It's all about the mash bill. This isn't the name of a rock band (although it could be). The mash bill is the specific grain recipe for a whiskey. If you read the Den post about bourbon being an alcoholic example of American Exceptionalism, you learned its mash bill must contain at least 51% corn.
What happens once a bourbon distiller meets the 51% threshold? In theory, almost anything. I recently found this article on the Bourbon Of The Day website. The article provides an excellent overview of the four standard grains (corn, barley, rye, and wheat) and the three general recipes (traditional, high rye, and wheat) distillers use to create their bourbons. As the article astutely notes, there can be a lot of variations not just with the proportions of the grains, but also with the grains themselves.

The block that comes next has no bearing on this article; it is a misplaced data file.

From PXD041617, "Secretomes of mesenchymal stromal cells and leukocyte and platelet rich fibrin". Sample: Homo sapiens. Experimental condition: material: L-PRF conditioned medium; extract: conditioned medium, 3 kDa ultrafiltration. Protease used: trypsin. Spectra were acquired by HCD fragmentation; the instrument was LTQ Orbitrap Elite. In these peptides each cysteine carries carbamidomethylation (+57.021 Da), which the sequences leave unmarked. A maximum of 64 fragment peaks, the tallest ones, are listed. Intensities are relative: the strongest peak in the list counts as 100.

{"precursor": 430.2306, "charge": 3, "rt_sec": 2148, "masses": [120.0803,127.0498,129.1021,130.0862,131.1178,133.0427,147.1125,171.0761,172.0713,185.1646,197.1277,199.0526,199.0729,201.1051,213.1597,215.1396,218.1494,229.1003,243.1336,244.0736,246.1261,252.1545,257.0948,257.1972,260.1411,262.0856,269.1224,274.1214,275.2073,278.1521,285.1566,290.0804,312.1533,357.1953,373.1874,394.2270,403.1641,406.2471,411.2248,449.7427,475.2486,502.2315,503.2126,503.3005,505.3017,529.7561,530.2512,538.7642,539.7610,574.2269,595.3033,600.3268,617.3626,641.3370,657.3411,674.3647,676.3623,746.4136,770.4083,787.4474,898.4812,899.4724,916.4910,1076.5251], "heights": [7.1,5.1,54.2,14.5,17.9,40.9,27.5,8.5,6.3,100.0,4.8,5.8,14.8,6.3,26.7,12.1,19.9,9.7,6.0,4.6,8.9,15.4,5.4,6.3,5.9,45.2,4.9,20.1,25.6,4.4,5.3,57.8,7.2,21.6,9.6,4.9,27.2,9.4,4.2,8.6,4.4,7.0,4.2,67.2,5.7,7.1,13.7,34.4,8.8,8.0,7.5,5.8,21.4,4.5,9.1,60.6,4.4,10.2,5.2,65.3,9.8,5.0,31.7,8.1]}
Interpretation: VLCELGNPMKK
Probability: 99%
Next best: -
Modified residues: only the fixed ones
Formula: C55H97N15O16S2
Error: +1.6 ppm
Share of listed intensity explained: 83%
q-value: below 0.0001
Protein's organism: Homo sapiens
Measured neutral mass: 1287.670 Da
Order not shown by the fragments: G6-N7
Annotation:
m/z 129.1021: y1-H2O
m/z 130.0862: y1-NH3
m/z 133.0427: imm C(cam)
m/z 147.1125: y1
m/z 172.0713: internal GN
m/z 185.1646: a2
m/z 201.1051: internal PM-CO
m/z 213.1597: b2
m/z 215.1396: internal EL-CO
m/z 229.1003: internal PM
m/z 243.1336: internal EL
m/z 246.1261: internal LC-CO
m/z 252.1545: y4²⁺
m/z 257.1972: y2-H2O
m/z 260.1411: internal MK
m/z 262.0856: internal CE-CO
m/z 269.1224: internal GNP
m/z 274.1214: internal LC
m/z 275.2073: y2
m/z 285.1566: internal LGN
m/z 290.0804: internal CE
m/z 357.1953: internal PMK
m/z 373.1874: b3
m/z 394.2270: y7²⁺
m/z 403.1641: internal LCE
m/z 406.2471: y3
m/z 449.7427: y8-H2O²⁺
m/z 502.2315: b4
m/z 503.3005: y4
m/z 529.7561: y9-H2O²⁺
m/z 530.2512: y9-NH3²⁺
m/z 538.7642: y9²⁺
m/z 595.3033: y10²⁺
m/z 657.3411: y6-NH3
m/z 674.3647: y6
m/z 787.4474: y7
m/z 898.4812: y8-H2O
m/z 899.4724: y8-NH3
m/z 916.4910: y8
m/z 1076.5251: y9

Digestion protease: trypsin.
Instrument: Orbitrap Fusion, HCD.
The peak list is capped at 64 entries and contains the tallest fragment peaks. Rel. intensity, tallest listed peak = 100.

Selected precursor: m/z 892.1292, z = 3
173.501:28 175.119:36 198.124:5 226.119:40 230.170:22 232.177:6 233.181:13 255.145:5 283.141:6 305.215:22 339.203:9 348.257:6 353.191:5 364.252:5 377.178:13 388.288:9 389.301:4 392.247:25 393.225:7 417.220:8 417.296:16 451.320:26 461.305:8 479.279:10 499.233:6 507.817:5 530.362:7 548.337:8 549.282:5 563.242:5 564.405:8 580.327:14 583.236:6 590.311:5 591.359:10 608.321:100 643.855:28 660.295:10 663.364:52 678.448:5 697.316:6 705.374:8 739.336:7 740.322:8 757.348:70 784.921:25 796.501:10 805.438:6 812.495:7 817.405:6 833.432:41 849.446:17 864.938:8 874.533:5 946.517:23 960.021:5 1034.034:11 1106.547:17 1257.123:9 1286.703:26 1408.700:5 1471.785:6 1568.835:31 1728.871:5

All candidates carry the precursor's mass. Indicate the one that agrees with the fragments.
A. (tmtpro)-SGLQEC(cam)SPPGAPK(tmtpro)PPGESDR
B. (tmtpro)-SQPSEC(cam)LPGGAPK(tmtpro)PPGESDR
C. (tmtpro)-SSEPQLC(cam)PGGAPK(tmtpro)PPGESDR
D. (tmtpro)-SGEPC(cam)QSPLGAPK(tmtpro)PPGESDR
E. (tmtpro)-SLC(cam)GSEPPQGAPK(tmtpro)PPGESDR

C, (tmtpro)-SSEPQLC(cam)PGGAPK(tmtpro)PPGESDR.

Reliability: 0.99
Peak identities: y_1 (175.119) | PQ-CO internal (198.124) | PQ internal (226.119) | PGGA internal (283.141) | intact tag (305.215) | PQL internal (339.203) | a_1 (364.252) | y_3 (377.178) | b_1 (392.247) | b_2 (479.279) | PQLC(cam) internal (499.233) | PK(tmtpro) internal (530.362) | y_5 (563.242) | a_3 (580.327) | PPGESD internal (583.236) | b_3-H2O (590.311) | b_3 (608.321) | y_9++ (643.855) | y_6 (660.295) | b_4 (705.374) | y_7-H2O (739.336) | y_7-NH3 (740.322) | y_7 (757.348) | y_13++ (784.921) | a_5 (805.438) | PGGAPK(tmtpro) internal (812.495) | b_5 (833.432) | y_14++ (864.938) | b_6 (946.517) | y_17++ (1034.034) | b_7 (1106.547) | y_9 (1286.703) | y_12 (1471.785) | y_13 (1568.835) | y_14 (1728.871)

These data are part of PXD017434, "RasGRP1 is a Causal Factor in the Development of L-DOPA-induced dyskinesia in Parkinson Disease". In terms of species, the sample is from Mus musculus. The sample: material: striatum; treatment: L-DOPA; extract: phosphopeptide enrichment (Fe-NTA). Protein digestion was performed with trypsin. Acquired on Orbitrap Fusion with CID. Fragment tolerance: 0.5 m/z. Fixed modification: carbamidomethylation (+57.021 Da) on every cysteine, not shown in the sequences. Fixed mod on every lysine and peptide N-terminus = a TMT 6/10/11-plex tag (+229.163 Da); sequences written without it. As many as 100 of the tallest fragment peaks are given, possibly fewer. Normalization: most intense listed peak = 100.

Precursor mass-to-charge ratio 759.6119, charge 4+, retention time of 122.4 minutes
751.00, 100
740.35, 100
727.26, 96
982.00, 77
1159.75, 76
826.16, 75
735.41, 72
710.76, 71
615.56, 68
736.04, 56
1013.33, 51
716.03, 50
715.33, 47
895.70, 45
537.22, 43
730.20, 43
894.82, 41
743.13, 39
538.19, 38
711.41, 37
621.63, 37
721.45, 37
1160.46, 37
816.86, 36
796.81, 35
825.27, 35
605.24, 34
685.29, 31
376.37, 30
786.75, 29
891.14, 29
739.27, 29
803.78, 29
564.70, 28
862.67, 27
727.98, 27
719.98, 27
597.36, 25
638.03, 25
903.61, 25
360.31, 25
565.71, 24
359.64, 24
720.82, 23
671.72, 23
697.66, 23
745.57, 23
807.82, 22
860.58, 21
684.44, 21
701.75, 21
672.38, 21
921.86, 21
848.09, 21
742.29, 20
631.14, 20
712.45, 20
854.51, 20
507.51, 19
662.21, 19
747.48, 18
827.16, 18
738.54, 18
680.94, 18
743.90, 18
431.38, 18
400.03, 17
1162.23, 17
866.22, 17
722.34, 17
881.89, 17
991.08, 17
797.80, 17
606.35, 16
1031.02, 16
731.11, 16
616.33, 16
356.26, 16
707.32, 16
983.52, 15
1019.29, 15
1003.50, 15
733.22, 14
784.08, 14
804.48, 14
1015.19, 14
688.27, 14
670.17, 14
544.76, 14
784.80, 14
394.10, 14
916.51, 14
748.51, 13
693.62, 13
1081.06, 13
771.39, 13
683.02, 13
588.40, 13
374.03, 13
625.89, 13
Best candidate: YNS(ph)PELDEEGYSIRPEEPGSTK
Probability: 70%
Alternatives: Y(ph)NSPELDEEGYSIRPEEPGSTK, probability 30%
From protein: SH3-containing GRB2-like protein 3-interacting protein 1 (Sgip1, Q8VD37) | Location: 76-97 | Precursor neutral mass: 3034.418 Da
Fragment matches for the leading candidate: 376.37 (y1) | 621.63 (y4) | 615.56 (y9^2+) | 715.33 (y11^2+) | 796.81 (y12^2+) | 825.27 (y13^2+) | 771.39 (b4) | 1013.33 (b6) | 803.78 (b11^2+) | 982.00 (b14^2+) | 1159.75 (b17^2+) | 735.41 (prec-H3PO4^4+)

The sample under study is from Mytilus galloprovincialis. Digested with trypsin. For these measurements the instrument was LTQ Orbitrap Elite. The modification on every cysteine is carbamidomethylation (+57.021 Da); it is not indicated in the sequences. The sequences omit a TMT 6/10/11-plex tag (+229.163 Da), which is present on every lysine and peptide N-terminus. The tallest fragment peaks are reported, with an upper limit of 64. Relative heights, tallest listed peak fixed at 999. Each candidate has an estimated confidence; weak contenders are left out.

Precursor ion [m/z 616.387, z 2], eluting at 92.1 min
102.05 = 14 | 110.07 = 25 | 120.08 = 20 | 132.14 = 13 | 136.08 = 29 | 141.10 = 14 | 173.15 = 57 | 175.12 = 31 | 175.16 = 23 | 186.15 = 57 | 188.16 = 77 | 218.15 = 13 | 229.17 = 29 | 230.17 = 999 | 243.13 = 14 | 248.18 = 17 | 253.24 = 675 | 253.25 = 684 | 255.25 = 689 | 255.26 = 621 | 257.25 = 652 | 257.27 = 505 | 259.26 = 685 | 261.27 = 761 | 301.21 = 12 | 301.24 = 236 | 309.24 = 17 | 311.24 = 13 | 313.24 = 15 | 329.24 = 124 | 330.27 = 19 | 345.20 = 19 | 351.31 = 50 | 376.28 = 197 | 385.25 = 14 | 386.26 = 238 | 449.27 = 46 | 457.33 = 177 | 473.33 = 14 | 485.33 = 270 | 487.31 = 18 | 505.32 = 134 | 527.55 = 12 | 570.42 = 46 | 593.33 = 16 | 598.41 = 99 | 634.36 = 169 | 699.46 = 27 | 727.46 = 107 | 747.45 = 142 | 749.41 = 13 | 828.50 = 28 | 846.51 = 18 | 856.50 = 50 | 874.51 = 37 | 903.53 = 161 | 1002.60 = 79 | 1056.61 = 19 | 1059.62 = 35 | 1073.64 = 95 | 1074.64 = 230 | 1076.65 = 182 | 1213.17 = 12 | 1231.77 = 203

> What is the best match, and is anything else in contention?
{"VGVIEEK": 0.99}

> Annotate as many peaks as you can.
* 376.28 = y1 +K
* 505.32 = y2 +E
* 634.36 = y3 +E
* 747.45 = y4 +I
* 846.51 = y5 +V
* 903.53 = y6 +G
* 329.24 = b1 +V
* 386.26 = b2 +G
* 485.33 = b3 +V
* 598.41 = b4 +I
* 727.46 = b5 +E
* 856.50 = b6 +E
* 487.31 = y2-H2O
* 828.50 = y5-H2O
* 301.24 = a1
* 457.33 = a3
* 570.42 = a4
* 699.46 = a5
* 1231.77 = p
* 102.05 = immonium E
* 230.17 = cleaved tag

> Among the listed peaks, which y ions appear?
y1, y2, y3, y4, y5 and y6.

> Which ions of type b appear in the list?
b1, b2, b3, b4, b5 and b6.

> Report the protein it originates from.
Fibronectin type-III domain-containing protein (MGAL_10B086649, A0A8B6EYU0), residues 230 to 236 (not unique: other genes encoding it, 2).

So, with apologies to the Capital One ad with Samuel L. Jackson, what's in your bourbon?